It Is A Selfish World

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One has lost count of the number of people he’s been “friends” with. In hindsight, these people became friends with me for different reasons – most of which (if not all) were selfish.

I used to be annoyed when people portray their selfishness but some events made me realise that I am as selfish as the people I loathed. This epiphany led me to another Zinga theory, that no matter how awesome we may think we are, there is a (selfish) reason why that man/woman is around us. And everything we do has a selfish connotation and engineered in such a way to make us happy.

Selfishness is often regarded as something evil; an image of one who cares for no one but himself or herself and pursues nothing but his or her own happiness. Being selfish has never been given to anyone as a compliment.

This is a common misconception about selfishness; being selfish has a variety of meanings. Melissa Deuter, Clinical Assistant Professor of Psychiatry at the University of Texas Health Science Center once said “Selfish is an ugly word but it can mean two different things. One connotation is that you’re unkind and inconsiderate of others. The other is that you take responsibility for getting your personal, emotional and physical needs met, and that’s an important part of becoming an adult.”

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Everybody is selfish in diverse ways and to varying levels/degrees – after all, we are self-centred in our daily pursuit of happiness. Epicurus wrote, “We must exercise ourselves in the things which bring happiness, since, if that be present, we have everything, and, if that be absent, all our actions are directed toward attaining it.”

Almost every action we take is to satisfy our needs and happiness. Everyone is dire pursuit of what he/she is greedy about – love, knowledge, sex, acceptance, money, success or any other activity/product that gives a sense of gratification.

Don’t misconstrue the point here, you can still be the best person you can possibly be and be selfish. Altruism – the act of being selfless for the wellbeing of others – can also be linked to selfishness. There are a lot of kind and generous people in this world but most of the effort people put in is for selfish purposes.

For instance, many believe people will like them more if they do everything others want. They yearn for love and acceptance to feel good about themselves (happiness) but instead, they become pawns controlled by others. Nathaniel Branden wrote in his article “Isn’t everyone selfish?” “No one ever really sacrifices himself. Since every purposeful action is motivated by some value or goal that the actor desires, one always acts selfishly, whether one knows it or not.”

Biologically, human evolution depicts that natural selection abhors selflessness and favours selfish behaviour. Human beings have a deep survival instinct – to fight for food and shelter or against adverse circumstances. These instincts may be the reason behind our selfishness.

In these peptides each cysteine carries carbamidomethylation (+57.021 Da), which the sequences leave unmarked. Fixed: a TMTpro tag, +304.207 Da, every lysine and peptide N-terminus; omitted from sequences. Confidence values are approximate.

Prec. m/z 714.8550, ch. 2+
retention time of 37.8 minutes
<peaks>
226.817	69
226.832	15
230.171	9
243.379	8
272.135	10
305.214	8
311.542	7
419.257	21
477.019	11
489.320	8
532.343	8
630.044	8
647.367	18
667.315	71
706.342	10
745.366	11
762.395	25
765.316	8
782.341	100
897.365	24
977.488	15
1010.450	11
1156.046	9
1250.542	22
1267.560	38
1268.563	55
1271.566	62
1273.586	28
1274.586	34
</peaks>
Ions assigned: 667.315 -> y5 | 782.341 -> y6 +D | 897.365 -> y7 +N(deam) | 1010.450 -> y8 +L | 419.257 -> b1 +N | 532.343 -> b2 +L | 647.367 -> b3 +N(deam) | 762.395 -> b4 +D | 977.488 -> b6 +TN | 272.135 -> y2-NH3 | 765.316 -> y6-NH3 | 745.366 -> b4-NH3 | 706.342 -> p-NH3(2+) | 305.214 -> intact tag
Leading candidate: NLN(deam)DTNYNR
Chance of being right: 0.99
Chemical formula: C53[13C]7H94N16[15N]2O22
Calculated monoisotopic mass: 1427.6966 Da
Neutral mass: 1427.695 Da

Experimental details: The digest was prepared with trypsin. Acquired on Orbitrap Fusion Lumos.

People seldom praise others without selfish motives. They may sing your praises today because you are in power but will waste no time to disregard your achievements and magnify your flaws as soon as you lose that power.

It is all about survival. Happiness is a survival mechanism, a reward for our actions. As far as mankind chases happiness, it will always be a selfish world.

What do you think?

Success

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What is success? What does it mean to you? Does it entail money/wealth, fame, academic and career achievements, titles and health? What about family? In all honesty, success means different things to different people. One’s definition of success gives an insight into his mind and perception about life.

Being born and raised in Nigeria, where everyone is crazy about titles and money is everything, it is quite easy to understand why many believe success is all about money – having lots and lots of it and academic titles/job promotions/political appointments. Dr Chris Kwakpovwe, the writer of the popular Bible reading guide Daily Manna once wrote, “Titles may enhance us but they aren’t our identity.” Indeed titles are not our identity. Think about this; Facebook, Twitter, Instagram, Microsoft, Apple and other products we consume today are owned and created by persons, such as Bill Gates, Mark Zuckerberg and late Steve Jobs who have/had no title. Would you say they are not successful because they lack titles? Don’t misconstrue my point, titles are awesome but they are useless if you don’t put them to great use.

I know a lot of people reading this are already asking themselves, what does a young man in his 20s know about success? What has he really achieved? I am still light years behind, both in age and achievements, but I have experienced joy and sadness, success and failure, and had it both good and bad. My success made me have a quasi-outlook on life; because things were quite easy for me, I struggled to comprehend when people complained about same things being difficult for them. However, nothing changes a man like failure and I am no different. Failure changes one’s outlook on things; it emboldens you and makes you hard-bitten.